If you own a parcel of property and intend to develop it, it is highly likely that you will find yourself at a hearing before a governmental entity at some point to deal with issues that will invariably arise relating to that property. For example, if the development you envision for your property does not comport with the preexisting zoning on the property, you may have to go to the city or county commission and request that the property be rezoned. Depending on the neighborhood surrounding the property and what you propose to develop, this request could garner significant opposition from certain members of the community, which could dramatically alter the landscape of the hearing. The Fifth District Court of Appeal, which governs Orange and Seminole County, among others, recently handed down a decision, however, that lessens the potential for such opposition to derail the hearing.
In Carillon Community Residential Association, et al. v. Seminole County, Florida, et al., certain members of the community challenged the county commission’s refusal to allow them to cross-examine witnesses during a rezoning hearing. The community members contended that such refusal denied them of their right to due process because they could be adversely impacted if the rezoning application was granted. In deciding whether the community members were deprived of their right to due process – which is the principle that requires that proceedings be fundamentally fair – the Court initially noted that hearings before governmental agencies such as a county commission are “quasi-judicial.” As such, they are not controlled by the strict rules of evidence and procedure that govern traditional lawsuits. Despite this less stringent atmosphere, however, the principles of due process still require that quasi-judicial proceedings be “essentially fair.”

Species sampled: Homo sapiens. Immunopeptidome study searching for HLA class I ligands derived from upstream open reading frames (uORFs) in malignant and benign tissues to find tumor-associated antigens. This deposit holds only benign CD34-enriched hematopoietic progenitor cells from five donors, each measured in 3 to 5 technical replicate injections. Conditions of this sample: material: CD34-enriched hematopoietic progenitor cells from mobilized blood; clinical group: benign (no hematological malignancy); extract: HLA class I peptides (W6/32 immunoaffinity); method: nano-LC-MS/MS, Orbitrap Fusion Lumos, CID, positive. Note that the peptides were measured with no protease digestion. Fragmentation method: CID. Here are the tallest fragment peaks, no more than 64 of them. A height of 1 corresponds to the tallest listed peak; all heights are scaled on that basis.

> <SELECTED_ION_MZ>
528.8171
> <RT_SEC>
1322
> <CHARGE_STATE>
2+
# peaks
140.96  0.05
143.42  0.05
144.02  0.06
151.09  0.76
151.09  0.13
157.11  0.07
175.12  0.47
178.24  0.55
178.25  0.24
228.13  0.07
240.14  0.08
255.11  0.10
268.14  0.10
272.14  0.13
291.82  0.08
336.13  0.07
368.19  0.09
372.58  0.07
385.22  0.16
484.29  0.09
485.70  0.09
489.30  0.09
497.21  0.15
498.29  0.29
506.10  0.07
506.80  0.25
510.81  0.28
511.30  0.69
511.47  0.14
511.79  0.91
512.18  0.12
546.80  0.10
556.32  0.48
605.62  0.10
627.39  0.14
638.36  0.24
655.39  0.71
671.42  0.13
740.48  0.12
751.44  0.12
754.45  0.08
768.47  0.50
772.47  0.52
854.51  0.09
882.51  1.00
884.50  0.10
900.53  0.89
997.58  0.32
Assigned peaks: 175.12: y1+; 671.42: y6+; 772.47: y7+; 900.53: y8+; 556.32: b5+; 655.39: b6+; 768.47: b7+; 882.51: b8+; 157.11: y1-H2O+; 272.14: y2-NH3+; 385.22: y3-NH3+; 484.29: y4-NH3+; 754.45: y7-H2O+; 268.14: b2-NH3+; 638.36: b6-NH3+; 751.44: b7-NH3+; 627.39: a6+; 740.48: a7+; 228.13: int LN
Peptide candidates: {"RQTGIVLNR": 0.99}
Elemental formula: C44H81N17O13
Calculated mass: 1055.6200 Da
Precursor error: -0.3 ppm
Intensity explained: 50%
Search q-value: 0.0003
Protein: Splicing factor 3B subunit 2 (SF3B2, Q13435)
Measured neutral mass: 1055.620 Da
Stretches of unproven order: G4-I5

In further examining what exactly due process requires in the context of quasi-judicial proceedings, the Fifth DCA recognized that it was important to distinguish between the actual parties to the hearing, which would include the applicant and the government agency, and those who were merely participating in the hearing, such as the members of the community. The Court recognized that due process required that “parties” to quasijudicial proceedings have the right to present evidence, cross-examine witnesses and generally be informed of all the facts that form the basis of the government action.
The Court then examined what due process rights “participants” have in quasi-judicial proceedings. The Court held that depending on the type of proceeding involved and the nature of the interest that will be affected, “participants” are entitled to some measure of due process. The Court held, though, that “participants” are not entitled to cross-examine witnesses. In making this finding, the Court explicitly rejected the community members’ claim that due process requires that adjoining landowners have the right to cross-examine witnesses during a rezoning hearing. It observed that allowing all participants the right to cross-examine witnesses in this context could create “a cumbersome, unwieldy procedural nightmare for local government bodies.” In fact, it could be the classic “zoo!”
By finding that only “parties” have the due process right to cross-examine witnesses during “quasi-judicial” hearings, the Fifth DCA has significantly lessened the potential for a hearing before a governmental entity to turn into a circus, which will benefit both the owner/developer of the property and the local government tasked with making the decision.